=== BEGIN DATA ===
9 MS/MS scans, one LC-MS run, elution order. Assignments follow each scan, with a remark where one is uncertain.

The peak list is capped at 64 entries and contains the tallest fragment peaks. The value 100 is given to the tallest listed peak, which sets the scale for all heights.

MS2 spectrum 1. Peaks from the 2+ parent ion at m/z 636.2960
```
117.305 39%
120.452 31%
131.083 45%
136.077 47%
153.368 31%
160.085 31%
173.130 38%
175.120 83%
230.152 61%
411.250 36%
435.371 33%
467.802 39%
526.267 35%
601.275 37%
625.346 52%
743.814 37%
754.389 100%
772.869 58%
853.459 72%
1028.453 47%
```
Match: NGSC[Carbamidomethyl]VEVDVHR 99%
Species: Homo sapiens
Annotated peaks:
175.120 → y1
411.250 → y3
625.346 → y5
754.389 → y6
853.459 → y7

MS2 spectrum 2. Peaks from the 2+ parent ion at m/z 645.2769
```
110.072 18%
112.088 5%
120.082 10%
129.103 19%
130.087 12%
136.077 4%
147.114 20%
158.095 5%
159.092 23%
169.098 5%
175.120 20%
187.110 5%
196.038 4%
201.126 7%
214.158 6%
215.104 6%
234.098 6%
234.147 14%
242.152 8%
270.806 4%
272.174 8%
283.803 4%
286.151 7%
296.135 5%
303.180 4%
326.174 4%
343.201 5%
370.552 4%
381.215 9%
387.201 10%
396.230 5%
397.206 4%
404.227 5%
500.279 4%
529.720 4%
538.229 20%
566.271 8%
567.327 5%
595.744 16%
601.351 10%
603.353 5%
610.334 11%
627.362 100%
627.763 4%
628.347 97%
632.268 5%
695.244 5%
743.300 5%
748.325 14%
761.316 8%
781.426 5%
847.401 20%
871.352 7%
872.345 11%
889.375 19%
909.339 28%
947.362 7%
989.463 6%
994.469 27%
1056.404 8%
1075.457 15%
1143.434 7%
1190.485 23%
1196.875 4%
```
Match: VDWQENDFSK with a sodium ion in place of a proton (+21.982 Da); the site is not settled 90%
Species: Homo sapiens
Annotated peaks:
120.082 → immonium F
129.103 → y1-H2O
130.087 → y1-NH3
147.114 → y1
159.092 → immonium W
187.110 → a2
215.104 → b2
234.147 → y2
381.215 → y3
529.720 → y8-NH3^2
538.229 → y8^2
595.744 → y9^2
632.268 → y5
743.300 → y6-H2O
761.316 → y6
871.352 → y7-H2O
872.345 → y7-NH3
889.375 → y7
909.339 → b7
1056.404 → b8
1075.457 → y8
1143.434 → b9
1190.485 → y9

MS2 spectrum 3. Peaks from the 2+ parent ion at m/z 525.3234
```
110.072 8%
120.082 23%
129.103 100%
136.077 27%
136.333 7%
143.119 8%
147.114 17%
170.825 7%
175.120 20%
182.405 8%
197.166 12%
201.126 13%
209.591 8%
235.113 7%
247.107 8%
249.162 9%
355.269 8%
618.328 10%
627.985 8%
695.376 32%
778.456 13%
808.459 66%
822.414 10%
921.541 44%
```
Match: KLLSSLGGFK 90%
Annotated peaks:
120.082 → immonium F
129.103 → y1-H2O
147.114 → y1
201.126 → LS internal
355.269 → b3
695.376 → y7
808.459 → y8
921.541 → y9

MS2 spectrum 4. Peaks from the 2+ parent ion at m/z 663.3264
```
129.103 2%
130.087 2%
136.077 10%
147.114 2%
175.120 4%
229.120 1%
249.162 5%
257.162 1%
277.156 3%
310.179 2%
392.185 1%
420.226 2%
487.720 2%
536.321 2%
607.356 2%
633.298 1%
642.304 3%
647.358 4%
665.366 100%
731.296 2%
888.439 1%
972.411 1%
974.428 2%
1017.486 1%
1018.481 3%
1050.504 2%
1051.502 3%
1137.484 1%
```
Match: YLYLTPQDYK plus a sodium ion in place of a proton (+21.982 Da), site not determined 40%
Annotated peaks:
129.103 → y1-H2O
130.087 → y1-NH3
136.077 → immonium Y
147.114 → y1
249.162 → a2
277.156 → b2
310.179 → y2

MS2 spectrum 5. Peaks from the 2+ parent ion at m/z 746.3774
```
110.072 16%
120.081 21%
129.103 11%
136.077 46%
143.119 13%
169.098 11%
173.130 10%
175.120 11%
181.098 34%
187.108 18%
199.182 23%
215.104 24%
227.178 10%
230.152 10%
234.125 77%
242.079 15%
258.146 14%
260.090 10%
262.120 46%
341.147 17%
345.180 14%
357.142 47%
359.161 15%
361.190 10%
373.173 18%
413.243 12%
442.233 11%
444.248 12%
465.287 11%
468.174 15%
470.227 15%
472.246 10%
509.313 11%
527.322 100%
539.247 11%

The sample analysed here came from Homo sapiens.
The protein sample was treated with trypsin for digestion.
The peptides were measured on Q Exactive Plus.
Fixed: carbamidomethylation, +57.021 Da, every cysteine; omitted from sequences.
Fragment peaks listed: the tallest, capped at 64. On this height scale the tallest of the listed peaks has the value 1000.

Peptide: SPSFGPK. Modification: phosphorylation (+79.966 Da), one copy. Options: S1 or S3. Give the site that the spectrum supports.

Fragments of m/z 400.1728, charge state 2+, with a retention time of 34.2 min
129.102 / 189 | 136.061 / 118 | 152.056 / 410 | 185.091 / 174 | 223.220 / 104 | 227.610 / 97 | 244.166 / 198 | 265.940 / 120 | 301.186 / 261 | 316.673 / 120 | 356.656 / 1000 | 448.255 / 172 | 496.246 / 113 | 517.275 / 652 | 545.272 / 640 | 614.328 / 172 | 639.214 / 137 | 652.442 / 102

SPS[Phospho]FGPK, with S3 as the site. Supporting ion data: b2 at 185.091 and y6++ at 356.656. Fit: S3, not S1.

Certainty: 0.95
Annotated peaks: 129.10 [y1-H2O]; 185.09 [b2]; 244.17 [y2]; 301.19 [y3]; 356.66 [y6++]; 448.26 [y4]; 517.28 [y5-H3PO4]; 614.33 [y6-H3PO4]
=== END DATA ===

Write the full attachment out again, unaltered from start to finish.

9 MS/MS scans, one LC-MS run, elution order. Assignments follow each scan, with a remark where one is uncertain.

The peak list is capped at 64 entries and contains the tallest fragment peaks. The value 100 is given to the tallest listed peak, which sets the scale for all heights.

MS2 spectrum 1. Peaks from the 2+ parent ion at m/z 636.2960
```
117.305 39%
120.452 31%
131.083 45%
136.077 47%
153.368 31%
160.085 31%
173.130 38%
175.120 83%
230.152 61%
411.250 36%
435.371 33%
467.802 39%
526.267 35%
601.275 37%
625.346 52%
743.814 37%
754.389 100%
772.869 58%
853.459 72%
1028.453 47%
```
Match: NGSC[Carbamidomethyl]VEVDVHR 99%
Species: Homo sapiens
Annotated peaks:
175.120 → y1
411.250 → y3
625.346 → y5
754.389 → y6
853.459 → y7

MS2 spectrum 2. Peaks from the 2+ parent ion at m/z 645.2769
```
110.072 18%
112.088 5%
120.082 10%
129.103 19%
130.087 12%
136.077 4%
147.114 20%
158.095 5%
159.092 23%
169.098 5%
175.120 20%
187.110 5%
196.038 4%
201.126 7%
214.158 6%
215.104 6%
234.098 6%
234.147 14%
242.152 8%
270.806 4%
272.174 8%
283.803 4%
286.151 7%
296.135 5%
303.180 4%
326.174 4%
343.201 5%
370.552 4%
381.215 9%
387.201 10%
396.230 5%
397.206 4%
404.227 5%
500.279 4%
529.720 4%
538.229 20%
566.271 8%
567.327 5%
595.744 16%
601.351 10%
603.353 5%
610.334 11%
627.362 100%
627.763 4%
628.347 97%
632.268 5%
695.244 5%
743.300 5%
748.325 14%
761.316 8%
781.426 5%
847.401 20%
871.352 7%
872.345 11%
889.375 19%
909.339 28%
947.362 7%
989.463 6%
994.469 27%
1056.404 8%
1075.457 15%
1143.434 7%
1190.485 23%
1196.875 4%
```
Match: VDWQENDFSK with a sodium ion in place of a proton (+21.982 Da); the site is not settled 90%
Species: Homo sapiens
Annotated peaks:
120.082 → immonium F
129.103 → y1-H2O
130.087 → y1-NH3
147.114 → y1
159.092 → immonium W
187.110 → a2
215.104 → b2
234.147 → y2
381.215 → y3
529.720 → y8-NH3^2
538.229 → y8^2
595.744 → y9^2
632.268 → y5
743.300 → y6-H2O
761.316 → y6
871.352 → y7-H2O
872.345 → y7-NH3
889.375 → y7
909.339 → b7
1056.404 → b8
1075.457 → y8
1143.434 → b9
1190.485 → y9

MS2 spectrum 3. Peaks from the 2+ parent ion at m/z 525.3234
```
110.072 8%
120.082 23%
129.103 100%
136.077 27%
136.333 7%
143.119 8%
147.114 17%
170.825 7%
175.120 20%
182.405 8%
197.166 12%
201.126 13%
209.591 8%
235.113 7%
247.107 8%
249.162 9%
355.269 8%
618.328 10%
627.985 8%
695.376 32%
778.456 13%
808.459 66%
822.414 10%
921.541 44%
```
Match: KLLSSLGGFK 90%
Annotated peaks:
120.082 → immonium F
129.103 → y1-H2O
147.114 → y1
201.126 → LS internal
355.269 → b3
695.376 → y7
808.459 → y8
921.541 → y9

MS2 spectrum 4. Peaks from the 2+ parent ion at m/z 663.3264
```
129.103 2%
130.087 2%
136.077 10%
147.114 2%
175.120 4%
229.120 1%
249.162 5%
257.162 1%
277.156 3%
310.179 2%
392.185 1%
420.226 2%
487.720 2%
536.321 2%
607.356 2%
633.298 1%
642.304 3%
647.358 4%
665.366 100%
731.296 2%
888.439 1%
972.411 1%
974.428 2%
1017.486 1%
1018.481 3%
1050.504 2%
1051.502 3%
1137.484 1%
```
Match: YLYLTPQDYK plus a sodium ion in place of a proton (+21.982 Da), site not determined 40%
Annotated peaks:
129.103 → y1-H2O
130.087 → y1-NH3
136.077 → immonium Y
147.114 → y1
249.162 → a2
277.156 → b2
310.179 → y2

MS2 spectrum 5. Peaks from the 2+ parent ion at m/z 746.3774
```
110.072 16%
120.081 21%
129.103 11%
136.077 46%
143.119 13%
169.098 11%
173.130 10%
175.120 11%
181.098 34%
187.108 18%
199.182 23%
215.104 24%
227.178 10%
230.152 10%
234.125 77%
242.079 15%
258.146 14%
260.090 10%
262.120 46%
341.147 17%
345.180 14%
357.142 47%
359.161 15%
361.190 10%
373.173 18%
413.243 12%
442.233 11%
444.248 12%
465.287 11%
468.174 15%
470.227 15%
472.246 10%
509.313 11%
527.322 100%
539.247 11%

The sample analysed here came from Homo sapiens.
The protein sample was treated with trypsin for digestion.
The peptides were measured on Q Exactive Plus.
Fixed: carbamidomethylation, +57.021 Da, every cysteine; omitted from sequences.
Fragment peaks listed: the tallest, capped at 64. On this height scale the tallest of the listed peaks has the value 1000.

Peptide: SPSFGPK. Modification: phosphorylation (+79.966 Da), one copy. Options: S1 or S3. Give the site that the spectrum supports.

Fragments of m/z 400.1728, charge state 2+, with a retention time of 34.2 min
129.102 / 189 | 136.061 / 118 | 152.056 / 410 | 185.091 / 174 | 223.220 / 104 | 227.610 / 97 | 244.166 / 198 | 265.940 / 120 | 301.186 / 261 | 316.673 / 120 | 356.656 / 1000 | 448.255 / 172 | 496.246 / 113 | 517.275 / 652 | 545.272 / 640 | 614.328 / 172 | 639.214 / 137 | 652.442 / 102

SPS[Phospho]FGPK, with S3 as the site. Supporting ion data: b2 at 185.091 and y6++ at 356.656. Fit: S3, not S1.

Certainty: 0.95
Annotated peaks: 129.10 [y1-H2O]; 185.09 [b2]; 244.17 [y2]; 301.19 [y3]; 356.66 [y6++]; 448.26 [y4]; 517.28 [y5-H3PO4]; 614.33 [y6-H3PO4]